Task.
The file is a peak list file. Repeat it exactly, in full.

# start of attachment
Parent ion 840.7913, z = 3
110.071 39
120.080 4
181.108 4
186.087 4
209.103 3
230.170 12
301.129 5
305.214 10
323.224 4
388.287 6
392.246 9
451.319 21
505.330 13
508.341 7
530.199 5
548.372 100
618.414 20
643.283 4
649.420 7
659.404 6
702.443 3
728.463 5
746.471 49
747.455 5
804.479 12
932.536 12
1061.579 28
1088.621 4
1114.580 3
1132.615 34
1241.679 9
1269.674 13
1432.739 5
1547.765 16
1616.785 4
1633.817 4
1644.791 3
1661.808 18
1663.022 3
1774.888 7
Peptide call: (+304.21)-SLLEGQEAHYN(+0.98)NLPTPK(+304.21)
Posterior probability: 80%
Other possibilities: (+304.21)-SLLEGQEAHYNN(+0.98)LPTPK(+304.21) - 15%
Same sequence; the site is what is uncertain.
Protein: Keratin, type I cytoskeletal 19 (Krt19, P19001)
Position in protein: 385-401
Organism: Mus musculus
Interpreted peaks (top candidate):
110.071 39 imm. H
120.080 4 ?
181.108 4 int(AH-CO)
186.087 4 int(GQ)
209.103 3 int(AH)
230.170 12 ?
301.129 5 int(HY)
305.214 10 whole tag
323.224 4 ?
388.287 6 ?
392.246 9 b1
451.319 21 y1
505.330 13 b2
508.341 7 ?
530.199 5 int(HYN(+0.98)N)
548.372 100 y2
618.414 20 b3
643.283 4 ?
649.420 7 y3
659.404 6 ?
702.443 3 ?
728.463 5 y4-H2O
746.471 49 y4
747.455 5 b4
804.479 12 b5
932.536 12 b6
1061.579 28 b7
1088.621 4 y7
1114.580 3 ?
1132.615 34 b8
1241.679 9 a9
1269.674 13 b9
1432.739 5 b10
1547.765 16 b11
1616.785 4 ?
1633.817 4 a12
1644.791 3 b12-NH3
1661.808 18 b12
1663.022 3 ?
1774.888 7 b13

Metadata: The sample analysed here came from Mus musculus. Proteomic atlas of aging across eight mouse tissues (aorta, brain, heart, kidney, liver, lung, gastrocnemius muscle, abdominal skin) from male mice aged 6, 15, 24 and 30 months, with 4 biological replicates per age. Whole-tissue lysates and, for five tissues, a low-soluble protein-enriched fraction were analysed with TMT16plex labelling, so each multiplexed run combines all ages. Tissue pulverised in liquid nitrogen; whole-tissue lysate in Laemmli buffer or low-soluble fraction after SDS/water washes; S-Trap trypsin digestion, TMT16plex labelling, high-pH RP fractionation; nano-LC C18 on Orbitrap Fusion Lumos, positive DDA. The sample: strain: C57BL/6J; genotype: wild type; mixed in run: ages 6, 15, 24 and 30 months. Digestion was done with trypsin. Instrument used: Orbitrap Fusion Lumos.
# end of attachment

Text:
Parent ion 840.7913, z = 3
110.071 39
120.080 4
181.108 4
186.087 4
209.103 3
230.170 12
301.129 5
305.214 10
323.224 4
388.287 6
392.246 9
451.319 21
505.330 13
508.341 7
530.199 5
548.372 100
618.414 20
643.283 4
649.420 7
659.404 6
702.443 3
728.463 5
746.471 49
747.455 5
804.479 12
932.536 12
1061.579 28
1088.621 4
1114.580 3
1132.615 34
1241.679 9
1269.674 13
1432.739 5
1547.765 16
1616.785 4
1633.817 4
1644.791 3
1661.808 18
1663.022 3
1774.888 7
Peptide call: (+304.21)-SLLEGQEAHYN(+0.98)NLPTPK(+304.21)
Posterior probability: 80%
Other possibilities: (+304.21)-SLLEGQEAHYNN(+0.98)LPTPK(+304.21) - 15%
Same sequence; the site is what is uncertain.
Protein: Keratin, type I cytoskeletal 19 (Krt19, P19001)
Position in protein: 385-401
Organism: Mus musculus
Interpreted peaks (top candidate):
110.071 39 imm. H
120.080 4 ?
181.108 4 int(AH-CO)
186.087 4 int(GQ)
209.103 3 int(AH)
230.170 12 ?
301.129 5 int(HY)
305.214 10 whole tag
323.224 4 ?
388.287 6 ?
392.246 9 b1
451.319 21 y1
505.330 13 b2
508.341 7 ?
530.199 5 int(HYN(+0.98)N)
548.372 100 y2
618.414 20 b3
643.283 4 ?
649.420 7 y3
659.404 6 ?
702.443 3 ?
728.463 5 y4-H2O
746.471 49 y4
747.455 5 b4
804.479 12 b5
932.536 12 b6
1061.579 28 b7
1088.621 4 y7
1114.580 3 ?
1132.615 34 b8
1241.679 9 a9
1269.674 13 b9
1432.739 5 b10
1547.765 16 b11
1616.785 4 ?
1633.817 4 a12
1644.791 3 b12-NH3
1661.808 18 b12
1663.022 3 ?
1774.888 7 b13

Metadata: The sample analysed here came from Mus musculus. Proteomic atlas of aging across eight mouse tissues (aorta, brain, heart, kidney, liver, lung, gastrocnemius muscle, abdominal skin) from male mice aged 6, 15, 24 and 30 months, with 4 biological replicates per age. Whole-tissue lysates and, for five tissues, a low-soluble protein-enriched fraction were analysed with TMT16plex labelling, so each multiplexed run combines all ages. Tissue pulverised in liquid nitrogen; whole-tissue lysate in Laemmli buffer or low-soluble fraction after SDS/water washes; S-Trap trypsin digestion, TMT16plex labelling, high-pH RP fractionation; nano-LC C18 on Orbitrap Fusion Lumos, positive DDA. The sample: strain: C57BL/6J; genotype: wild type; mixed in run: ages 6, 15, 24 and 30 months. Digestion was done with trypsin. Instrument used: Orbitrap Fusion Lumos.